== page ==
Memory in Africa: Transcultural Dimensions
By Atabongwoung Gallous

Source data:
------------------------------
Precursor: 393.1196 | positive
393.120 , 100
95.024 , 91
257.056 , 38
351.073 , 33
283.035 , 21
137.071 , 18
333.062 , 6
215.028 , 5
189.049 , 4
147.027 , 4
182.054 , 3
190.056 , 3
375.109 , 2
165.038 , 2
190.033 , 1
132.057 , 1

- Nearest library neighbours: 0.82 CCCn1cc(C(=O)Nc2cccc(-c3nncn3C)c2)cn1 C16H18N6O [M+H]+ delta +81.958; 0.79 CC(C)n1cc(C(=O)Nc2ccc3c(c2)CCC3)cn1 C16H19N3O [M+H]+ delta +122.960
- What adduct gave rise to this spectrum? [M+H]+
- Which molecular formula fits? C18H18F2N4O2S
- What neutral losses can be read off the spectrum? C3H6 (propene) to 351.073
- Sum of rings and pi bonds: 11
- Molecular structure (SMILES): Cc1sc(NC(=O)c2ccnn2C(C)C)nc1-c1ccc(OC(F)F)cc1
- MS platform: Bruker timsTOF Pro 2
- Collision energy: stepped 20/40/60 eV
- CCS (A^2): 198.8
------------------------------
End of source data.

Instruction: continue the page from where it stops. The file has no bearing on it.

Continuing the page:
The memory in Africa inaugural conference was held on the 17-19 October, 2019 at the University of Pretoria Hatfield Campus. The conference was organized by the Africa Chapter of Memory Studies Association. The Africa Chapter of Memory Studies Association is a brainchild of the International Memory Studies Association – MSA. The conference was aimed at promoting content of memory studies that are more African centred because within Memory Studies, the African continent, its people, diaspora and global linkages constitute neglected areas of research despite the effort individual scholars and the MSA’s explicit mission to move beyond the Euro/Anglo centrism. The conference was attended by over 40 delegates from Germany, United Kingdom, United States, Finland, Sweden, South Africa, the Kingdom of Eswatini, the Kingdom of Lesotho, Greece etc. The conference was very interactive and provided a platform for academic researchers in Africa and international scholars interested in Africa to network, to share their research and begin developing an Afrocentric approach to memory studies. The two Keynote speakers were Professor John Sutton from the Department of Cognitive Science at Macquarie University in Sydney – Australia and Professor Sifiso Mxolisi Ndlovu from the Department of History at the University of South Africa. Professor John Sutton spoke on the topic “Moving minds: emotion, memory, and embodied skill.” He said, activities of remembering are typically personal, cultural, and worldly all at once, distributed across embodied agents in interactive social groups embedded in complex ecologies. In his presentation, Professor Sutton tried to test and refine new ideas in memory studies in dialogue with some indigenous epistemologies. While Professor Sifiso Mxolisi Ndlovu spoke on the topic “Reclaiming the Ancestral Memory of Rolihlahla Dalibhunga Nelson Mandela.” In his Presentation, Professor Sifiso cited an article titled ‘Liberating Mandela’s Memory’ published in the New African magazine of March 2011, by Ayi Kwei Armah, the Ghanaian intellectual and literary scholar who locates Rolihlahla Nelson Mandela within African epistemologies and highlights epistemicide committed through Euro-centric scholarship which dominates publications on Mandela. The date of the 2020 Memory in Africa Conference would be announced soon!!!!!!